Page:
Antilocution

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Antilocution is a form of discrimination in which negative verbal remarks against a person, group, or community, are made (in a public or private setting)[1] and not addressed directly to the target.[2] American psychologist Gordon Allport first used this term in his 1954 book, The Nature of Prejudice, to label the first of the five degrees of antipathy that measure discrimination. Antilocution is similar to the rather common form of betrayal in which a person "talks behind someone's back.", but antilocution involves an in-group ostracizing an out-group on the basis of race, ethnicity, or nationality.[3]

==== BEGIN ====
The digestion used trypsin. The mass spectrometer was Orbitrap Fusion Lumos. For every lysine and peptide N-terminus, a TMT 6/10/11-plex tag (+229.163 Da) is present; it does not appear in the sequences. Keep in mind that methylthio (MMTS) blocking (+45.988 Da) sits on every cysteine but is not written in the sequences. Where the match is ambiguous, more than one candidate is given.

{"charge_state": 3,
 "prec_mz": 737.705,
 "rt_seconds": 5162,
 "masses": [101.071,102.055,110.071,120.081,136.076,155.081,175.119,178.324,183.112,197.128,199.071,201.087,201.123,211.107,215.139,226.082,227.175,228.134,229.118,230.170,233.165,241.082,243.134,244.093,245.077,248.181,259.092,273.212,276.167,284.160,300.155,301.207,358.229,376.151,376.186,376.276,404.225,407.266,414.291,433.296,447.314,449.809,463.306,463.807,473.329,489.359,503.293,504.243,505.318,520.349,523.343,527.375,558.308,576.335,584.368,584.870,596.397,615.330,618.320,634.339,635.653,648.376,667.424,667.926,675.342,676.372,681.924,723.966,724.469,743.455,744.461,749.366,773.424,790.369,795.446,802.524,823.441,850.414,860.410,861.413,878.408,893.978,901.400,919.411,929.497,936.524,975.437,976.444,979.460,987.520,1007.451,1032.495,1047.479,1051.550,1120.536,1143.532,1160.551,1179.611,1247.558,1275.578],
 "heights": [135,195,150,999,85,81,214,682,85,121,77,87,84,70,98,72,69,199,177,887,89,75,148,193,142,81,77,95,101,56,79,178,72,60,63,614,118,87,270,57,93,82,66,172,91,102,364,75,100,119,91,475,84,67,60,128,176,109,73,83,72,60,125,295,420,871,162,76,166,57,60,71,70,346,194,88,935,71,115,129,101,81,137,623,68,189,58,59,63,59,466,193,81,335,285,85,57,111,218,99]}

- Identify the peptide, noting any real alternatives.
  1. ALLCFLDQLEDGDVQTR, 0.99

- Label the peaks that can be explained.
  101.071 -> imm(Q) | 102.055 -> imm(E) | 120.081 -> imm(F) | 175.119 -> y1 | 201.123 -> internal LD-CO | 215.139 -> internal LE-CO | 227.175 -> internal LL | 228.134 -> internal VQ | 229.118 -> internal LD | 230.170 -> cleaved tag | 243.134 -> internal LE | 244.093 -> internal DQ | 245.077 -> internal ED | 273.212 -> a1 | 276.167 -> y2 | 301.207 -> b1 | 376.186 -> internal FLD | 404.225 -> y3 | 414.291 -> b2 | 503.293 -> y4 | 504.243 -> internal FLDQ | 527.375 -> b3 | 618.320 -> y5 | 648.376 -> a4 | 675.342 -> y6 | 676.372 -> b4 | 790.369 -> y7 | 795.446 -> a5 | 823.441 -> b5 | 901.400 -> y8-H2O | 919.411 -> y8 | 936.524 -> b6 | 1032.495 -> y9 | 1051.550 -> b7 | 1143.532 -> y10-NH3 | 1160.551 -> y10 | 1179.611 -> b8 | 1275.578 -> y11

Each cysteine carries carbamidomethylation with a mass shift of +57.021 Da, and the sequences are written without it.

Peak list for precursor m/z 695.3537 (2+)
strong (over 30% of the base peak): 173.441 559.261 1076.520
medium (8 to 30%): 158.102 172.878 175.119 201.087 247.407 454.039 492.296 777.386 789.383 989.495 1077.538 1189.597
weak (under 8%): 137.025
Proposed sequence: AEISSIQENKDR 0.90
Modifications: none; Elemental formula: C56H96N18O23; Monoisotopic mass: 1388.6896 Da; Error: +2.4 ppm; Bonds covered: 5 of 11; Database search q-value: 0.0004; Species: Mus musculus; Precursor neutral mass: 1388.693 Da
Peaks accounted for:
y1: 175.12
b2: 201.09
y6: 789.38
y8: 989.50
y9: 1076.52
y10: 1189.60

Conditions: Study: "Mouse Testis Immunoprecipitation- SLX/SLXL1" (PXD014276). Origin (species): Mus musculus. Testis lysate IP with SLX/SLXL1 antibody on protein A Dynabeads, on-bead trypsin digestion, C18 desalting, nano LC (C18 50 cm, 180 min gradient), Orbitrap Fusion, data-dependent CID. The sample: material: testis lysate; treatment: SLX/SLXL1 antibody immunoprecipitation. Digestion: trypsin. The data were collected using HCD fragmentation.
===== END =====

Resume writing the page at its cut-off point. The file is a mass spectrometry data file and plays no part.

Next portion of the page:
The use of the term antilocution is overshadowed by the term hate speech, which holds a similar meaning but places no regard on the fact that the out-group is unaware of the discrimination.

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References[edit]

  1. ^ Conde, H. Victor (2004). A Handbook of International Human Rights Terminology, Second Edition (Human Rights in International Perspective). University of Nebraska Press. p. 15. ISBN 0803215347. 
  2. ^ e-Study Guide for: The Practical Skeptic: Core Concepts in Sociology. Content Technologies Inc. 2012. 
  3. ^ Dovidio, John F.; Glick, Peter (2005). On the Nature of Prejudice. Blackwell Publishing Ltd.